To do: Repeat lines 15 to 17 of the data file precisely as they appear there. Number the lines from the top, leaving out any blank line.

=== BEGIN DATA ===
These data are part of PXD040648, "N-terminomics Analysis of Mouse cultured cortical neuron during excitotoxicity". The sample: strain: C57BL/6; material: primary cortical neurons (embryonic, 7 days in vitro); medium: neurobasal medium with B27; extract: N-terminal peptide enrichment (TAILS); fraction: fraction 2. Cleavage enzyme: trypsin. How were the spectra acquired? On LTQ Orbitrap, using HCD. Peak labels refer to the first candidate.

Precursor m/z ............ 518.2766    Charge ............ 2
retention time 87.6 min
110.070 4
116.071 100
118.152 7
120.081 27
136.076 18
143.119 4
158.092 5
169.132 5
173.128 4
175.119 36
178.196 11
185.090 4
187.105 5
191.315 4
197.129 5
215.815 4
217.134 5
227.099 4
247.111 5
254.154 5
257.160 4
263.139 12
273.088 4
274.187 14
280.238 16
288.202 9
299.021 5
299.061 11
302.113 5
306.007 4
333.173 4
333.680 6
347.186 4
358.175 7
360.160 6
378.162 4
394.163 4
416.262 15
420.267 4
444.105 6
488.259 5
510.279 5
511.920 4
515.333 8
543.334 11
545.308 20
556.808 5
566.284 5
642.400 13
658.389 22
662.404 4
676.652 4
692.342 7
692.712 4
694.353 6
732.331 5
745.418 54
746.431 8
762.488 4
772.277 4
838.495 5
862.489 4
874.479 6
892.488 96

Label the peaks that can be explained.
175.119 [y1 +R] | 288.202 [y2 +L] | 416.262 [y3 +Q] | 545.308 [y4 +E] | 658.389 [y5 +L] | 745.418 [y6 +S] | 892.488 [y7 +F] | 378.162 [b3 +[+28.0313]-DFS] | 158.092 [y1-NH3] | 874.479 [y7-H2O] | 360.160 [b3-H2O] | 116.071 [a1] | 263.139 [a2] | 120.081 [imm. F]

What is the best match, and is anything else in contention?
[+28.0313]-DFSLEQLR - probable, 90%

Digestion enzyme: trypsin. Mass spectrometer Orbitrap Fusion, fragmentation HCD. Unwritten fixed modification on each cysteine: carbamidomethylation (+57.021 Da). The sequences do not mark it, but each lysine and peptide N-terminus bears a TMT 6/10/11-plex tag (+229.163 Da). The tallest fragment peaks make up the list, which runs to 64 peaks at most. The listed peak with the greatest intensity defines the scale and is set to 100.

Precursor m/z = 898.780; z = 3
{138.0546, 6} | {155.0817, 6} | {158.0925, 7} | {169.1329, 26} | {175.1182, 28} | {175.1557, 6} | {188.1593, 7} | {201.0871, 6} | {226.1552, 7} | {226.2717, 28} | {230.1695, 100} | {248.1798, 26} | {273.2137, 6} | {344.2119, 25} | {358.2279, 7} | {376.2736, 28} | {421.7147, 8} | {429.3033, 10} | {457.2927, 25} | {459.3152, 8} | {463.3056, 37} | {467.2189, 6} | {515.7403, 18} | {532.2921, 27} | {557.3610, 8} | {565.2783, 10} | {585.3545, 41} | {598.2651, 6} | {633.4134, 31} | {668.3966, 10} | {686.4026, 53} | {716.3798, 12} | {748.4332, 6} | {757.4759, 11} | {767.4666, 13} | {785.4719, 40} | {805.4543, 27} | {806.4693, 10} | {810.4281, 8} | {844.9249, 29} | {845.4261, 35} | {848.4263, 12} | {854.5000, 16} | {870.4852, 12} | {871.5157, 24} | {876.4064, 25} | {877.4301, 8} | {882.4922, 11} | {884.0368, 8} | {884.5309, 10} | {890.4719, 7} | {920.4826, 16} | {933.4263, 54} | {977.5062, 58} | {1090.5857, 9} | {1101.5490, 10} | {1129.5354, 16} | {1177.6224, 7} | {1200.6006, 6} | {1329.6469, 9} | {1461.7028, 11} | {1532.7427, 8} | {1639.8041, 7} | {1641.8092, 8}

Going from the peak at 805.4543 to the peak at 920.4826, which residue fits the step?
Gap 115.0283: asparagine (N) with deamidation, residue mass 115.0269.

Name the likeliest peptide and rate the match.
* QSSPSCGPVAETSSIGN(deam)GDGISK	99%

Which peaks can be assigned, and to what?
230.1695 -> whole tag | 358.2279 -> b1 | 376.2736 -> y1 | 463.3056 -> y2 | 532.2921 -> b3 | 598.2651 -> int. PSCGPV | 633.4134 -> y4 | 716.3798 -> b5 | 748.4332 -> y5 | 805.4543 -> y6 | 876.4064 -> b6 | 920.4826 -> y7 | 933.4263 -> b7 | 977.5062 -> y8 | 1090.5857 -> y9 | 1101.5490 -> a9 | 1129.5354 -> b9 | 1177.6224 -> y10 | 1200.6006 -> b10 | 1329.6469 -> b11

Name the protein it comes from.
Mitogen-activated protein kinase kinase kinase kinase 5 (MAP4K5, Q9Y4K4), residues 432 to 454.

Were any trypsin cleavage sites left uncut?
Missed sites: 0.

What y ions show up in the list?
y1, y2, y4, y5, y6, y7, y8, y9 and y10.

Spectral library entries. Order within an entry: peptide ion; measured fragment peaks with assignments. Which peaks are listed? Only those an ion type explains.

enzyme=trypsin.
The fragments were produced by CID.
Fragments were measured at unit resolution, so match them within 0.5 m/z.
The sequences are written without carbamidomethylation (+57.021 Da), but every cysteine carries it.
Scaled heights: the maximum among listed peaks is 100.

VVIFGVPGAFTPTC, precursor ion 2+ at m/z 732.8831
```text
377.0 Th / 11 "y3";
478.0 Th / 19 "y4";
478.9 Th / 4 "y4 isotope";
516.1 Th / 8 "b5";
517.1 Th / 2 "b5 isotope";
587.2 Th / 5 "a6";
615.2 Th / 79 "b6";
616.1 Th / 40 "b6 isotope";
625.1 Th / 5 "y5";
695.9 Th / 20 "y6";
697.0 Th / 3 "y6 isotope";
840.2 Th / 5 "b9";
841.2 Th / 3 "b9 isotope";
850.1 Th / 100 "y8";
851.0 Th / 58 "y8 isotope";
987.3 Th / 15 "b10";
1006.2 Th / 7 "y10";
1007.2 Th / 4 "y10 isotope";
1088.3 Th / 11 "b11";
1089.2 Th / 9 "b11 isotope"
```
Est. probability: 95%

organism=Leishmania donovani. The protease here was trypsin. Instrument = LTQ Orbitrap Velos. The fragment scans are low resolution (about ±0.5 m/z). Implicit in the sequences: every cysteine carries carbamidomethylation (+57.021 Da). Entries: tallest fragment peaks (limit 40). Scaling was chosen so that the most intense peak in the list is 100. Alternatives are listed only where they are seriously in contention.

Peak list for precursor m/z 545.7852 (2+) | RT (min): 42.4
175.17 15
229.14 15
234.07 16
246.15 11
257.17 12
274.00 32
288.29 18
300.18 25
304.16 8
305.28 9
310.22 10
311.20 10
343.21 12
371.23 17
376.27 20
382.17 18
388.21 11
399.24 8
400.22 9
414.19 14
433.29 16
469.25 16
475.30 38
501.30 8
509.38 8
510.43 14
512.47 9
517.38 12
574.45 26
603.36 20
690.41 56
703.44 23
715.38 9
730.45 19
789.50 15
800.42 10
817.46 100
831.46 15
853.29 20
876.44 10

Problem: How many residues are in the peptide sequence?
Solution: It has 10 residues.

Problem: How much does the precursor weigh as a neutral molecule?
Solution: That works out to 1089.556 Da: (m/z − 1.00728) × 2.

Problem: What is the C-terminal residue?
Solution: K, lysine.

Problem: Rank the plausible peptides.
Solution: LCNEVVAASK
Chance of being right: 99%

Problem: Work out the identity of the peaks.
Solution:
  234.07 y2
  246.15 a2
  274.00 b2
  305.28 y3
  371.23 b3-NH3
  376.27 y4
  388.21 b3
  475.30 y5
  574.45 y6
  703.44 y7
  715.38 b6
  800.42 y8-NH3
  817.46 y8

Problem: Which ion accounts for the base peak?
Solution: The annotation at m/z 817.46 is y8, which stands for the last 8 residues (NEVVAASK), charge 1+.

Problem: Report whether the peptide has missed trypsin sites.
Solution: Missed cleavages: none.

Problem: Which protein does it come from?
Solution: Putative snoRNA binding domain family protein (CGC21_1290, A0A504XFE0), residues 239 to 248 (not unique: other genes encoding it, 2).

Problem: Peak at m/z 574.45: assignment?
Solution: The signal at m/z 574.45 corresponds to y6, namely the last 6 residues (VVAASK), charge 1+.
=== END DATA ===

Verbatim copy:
185.090 4
187.105 5
191.315 4